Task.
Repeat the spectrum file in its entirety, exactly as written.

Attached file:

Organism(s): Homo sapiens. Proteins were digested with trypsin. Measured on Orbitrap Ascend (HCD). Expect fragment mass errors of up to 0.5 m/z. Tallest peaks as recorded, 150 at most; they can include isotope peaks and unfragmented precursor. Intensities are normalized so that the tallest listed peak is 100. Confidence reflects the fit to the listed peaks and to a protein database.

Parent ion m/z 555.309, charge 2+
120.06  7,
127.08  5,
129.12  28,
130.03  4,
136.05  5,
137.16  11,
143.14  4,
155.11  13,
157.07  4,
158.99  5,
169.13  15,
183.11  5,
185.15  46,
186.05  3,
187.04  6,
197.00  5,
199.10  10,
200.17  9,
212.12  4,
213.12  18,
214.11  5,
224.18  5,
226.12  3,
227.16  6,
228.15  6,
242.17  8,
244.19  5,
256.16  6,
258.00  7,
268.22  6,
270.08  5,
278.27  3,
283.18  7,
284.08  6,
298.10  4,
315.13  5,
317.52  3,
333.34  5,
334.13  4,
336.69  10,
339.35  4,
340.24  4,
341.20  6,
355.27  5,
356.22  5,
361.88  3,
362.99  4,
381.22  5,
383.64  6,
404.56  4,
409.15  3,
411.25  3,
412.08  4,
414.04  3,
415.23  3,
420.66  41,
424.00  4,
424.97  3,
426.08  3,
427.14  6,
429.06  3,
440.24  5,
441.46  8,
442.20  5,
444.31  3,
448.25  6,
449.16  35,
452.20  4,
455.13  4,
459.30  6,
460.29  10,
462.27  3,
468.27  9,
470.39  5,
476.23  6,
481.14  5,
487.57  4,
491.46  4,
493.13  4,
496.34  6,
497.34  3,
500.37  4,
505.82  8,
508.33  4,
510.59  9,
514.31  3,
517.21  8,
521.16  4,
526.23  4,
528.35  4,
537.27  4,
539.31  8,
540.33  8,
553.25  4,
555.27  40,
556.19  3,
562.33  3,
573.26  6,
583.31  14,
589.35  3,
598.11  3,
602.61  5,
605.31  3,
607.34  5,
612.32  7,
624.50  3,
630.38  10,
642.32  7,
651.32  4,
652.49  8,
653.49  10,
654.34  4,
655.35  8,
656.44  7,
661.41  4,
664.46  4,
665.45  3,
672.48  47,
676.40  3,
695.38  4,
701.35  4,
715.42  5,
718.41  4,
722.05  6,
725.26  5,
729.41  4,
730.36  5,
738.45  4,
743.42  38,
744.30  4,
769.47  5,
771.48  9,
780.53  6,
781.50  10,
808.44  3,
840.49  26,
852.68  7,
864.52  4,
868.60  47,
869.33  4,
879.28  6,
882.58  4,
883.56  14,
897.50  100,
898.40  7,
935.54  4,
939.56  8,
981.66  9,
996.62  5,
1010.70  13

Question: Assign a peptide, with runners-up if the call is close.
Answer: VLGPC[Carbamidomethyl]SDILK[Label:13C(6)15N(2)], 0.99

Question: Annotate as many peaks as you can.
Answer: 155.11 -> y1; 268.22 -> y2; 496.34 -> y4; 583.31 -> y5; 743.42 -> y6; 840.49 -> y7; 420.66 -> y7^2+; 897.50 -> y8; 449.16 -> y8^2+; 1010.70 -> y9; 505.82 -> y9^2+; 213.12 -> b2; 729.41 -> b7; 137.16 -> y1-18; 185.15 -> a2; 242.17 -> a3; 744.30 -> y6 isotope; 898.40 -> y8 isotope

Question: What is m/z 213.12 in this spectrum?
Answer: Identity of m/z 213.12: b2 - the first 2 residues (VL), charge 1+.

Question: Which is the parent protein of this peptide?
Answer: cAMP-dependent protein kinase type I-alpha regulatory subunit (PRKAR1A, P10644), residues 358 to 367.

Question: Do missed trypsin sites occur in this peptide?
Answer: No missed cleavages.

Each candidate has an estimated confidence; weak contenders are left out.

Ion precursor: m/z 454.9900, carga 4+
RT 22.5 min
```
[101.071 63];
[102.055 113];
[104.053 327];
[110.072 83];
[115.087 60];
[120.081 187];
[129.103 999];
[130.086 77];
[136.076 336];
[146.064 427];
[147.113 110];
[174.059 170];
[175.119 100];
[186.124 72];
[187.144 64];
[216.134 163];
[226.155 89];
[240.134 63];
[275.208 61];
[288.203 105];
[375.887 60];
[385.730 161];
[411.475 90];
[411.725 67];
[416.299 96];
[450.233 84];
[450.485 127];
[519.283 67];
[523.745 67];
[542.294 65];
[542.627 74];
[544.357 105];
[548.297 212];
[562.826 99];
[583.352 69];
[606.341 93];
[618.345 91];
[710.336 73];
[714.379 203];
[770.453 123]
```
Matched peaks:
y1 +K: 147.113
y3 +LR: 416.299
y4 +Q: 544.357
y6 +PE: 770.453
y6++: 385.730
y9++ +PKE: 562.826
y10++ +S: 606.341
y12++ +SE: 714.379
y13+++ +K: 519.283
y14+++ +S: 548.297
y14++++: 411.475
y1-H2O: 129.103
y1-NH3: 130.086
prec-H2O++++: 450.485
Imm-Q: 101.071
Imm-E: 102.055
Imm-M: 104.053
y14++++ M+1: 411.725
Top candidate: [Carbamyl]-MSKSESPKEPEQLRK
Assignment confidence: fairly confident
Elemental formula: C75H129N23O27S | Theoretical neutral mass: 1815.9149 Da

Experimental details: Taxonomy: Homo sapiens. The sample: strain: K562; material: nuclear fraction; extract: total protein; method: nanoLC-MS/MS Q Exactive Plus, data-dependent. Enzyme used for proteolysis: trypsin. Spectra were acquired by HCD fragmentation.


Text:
Organism(s): Homo sapiens. Proteins were digested with trypsin. Measured on Orbitrap Ascend (HCD). Expect fragment mass errors of up to 0.5 m/z. Tallest peaks as recorded, 150 at most; they can include isotope peaks and unfragmented precursor. Intensities are normalized so that the tallest listed peak is 100. Confidence reflects the fit to the listed peaks and to a protein database.

Parent ion m/z 555.309, charge 2+
120.06  7,
127.08  5,
129.12  28,
130.03  4,
136.05  5,
137.16  11,
143.14  4,
155.11  13,
157.07  4,
158.99  5,
169.13  15,
183.11  5,
185.15  46,
186.05  3,
187.04  6,
197.00  5,
199.10  10,
200.17  9,
212.12  4,
213.12  18,
214.11  5,
224.18  5,
226.12  3,
227.16  6,
228.15  6,
242.17  8,
244.19  5,
256.16  6,
258.00  7,
268.22  6,
270.08  5,
278.27  3,
283.18  7,
284.08  6,
298.10  4,
315.13  5,
317.52  3,
333.34  5,
334.13  4,
336.69  10,
339.35  4,
340.24  4,
341.20  6,
355.27  5,
356.22  5,
361.88  3,
362.99  4,
381.22  5,
383.64  6,
404.56  4,
409.15  3,
411.25  3,
412.08  4,
414.04  3,
415.23  3,
420.66  41,
424.00  4,
424.97  3,
426.08  3,
427.14  6,
429.06  3,
440.24  5,
441.46  8,
442.20  5,
444.31  3,
448.25  6,
449.16  35,
452.20  4,
455.13  4,
459.30  6,
460.29  10,
462.27  3,
468.27  9,
470.39  5,
476.23  6,
481.14  5,
487.57  4,
491.46  4,
493.13  4,
496.34  6,
497.34  3,
500.37  4,
505.82  8,
508.33  4,
510.59  9,
514.31  3,
517.21  8,
521.16  4,
526.23  4,
528.35  4,
537.27  4,
539.31  8,
540.33  8,
553.25  4,
555.27  40,
556.19  3,
562.33  3,
573.26  6,
583.31  14,
589.35  3,
598.11  3,
602.61  5,
605.31  3,
607.34  5,
612.32  7,
624.50  3,
630.38  10,
642.32  7,
651.32  4,
652.49  8,
653.49  10,
654.34  4,
655.35  8,
656.44  7,
661.41  4,
664.46  4,
665.45  3,
672.48  47,
676.40  3,
695.38  4,
701.35  4,
715.42  5,
718.41  4,
722.05  6,
725.26  5,
729.41  4,
730.36  5,
738.45  4,
743.42  38,
744.30  4,
769.47  5,
771.48  9,
780.53  6,
781.50  10,
808.44  3,
840.49  26,
852.68  7,
864.52  4,
868.60  47,
869.33  4,
879.28  6,
882.58  4,
883.56  14,
897.50  100,
898.40  7,
935.54  4,
939.56  8,
981.66  9,
996.62  5,
1010.70  13

Question: Assign a peptide, with runners-up if the call is close.
Answer: VLGPC[Carbamidomethyl]SDILK[Label:13C(6)15N(2)], 0.99

Question: Annotate as many peaks as you can.
Answer: 155.11 -> y1; 268.22 -> y2; 496.34 -> y4; 583.31 -> y5; 743.42 -> y6; 840.49 -> y7; 420.66 -> y7^2+; 897.50 -> y8; 449.16 -> y8^2+; 1010.70 -> y9; 505.82 -> y9^2+; 213.12 -> b2; 729.41 -> b7; 137.16 -> y1-18; 185.15 -> a2; 242.17 -> a3; 744.30 -> y6 isotope; 898.40 -> y8 isotope

Question: What is m/z 213.12 in this spectrum?
Answer: Identity of m/z 213.12: b2 - the first 2 residues (VL), charge 1+.

Question: Which is the parent protein of this peptide?
Answer: cAMP-dependent protein kinase type I-alpha regulatory subunit (PRKAR1A, P10644), residues 358 to 367.

Question: Do missed trypsin sites occur in this peptide?
Answer: No missed cleavages.

Each candidate has an estimated confidence; weak contenders are left out.

Ion precursor: m/z 454.9900, carga 4+
RT 22.5 min
```
[101.071 63];
[102.055 113];
[104.053 327];
[110.072 83];
[115.087 60];
[120.081 187];
[129.103 999];
[130.086 77];
[136.076 336];
[146.064 427];
[147.113 110];
[174.059 170];
[175.119 100];
[186.124 72];
[187.144 64];
[216.134 163];
[226.155 89];
[240.134 63];
[275.208 61];
[288.203 105];
[375.887 60];
[385.730 161];
[411.475 90];
[411.725 67];
[416.299 96];
[450.233 84];
[450.485 127];
[519.283 67];
[523.745 67];
[542.294 65];
[542.627 74];
[544.357 105];
[548.297 212];
[562.826 99];
[583.352 69];
[606.341 93];
[618.345 91];
[710.336 73];
[714.379 203];
[770.453 123]
```
Matched peaks:
y1 +K: 147.113
y3 +LR: 416.299
y4 +Q: 544.357
y6 +PE: 770.453
y6++: 385.730
y9++ +PKE: 562.826
y10++ +S: 606.341
y12++ +SE: 714.379
y13+++ +K: 519.283
y14+++ +S: 548.297
y14++++: 411.475
y1-H2O: 129.103
y1-NH3: 130.086
prec-H2O++++: 450.485
Imm-Q: 101.071
Imm-E: 102.055
Imm-M: 104.053
y14++++ M+1: 411.725
Top candidate: [Carbamyl]-MSKSESPKEPEQLRK
Assignment confidence: fairly confident
Elemental formula: C75H129N23O27S | Theoretical neutral mass: 1815.9149 Da

Experimental details: Taxonomy: Homo sapiens. The sample: strain: K562; material: nuclear fraction; extract: total protein; method: nanoLC-MS/MS Q Exactive Plus, data-dependent. Enzyme used for proteolysis: trypsin. Spectra were acquired by HCD fragmentation.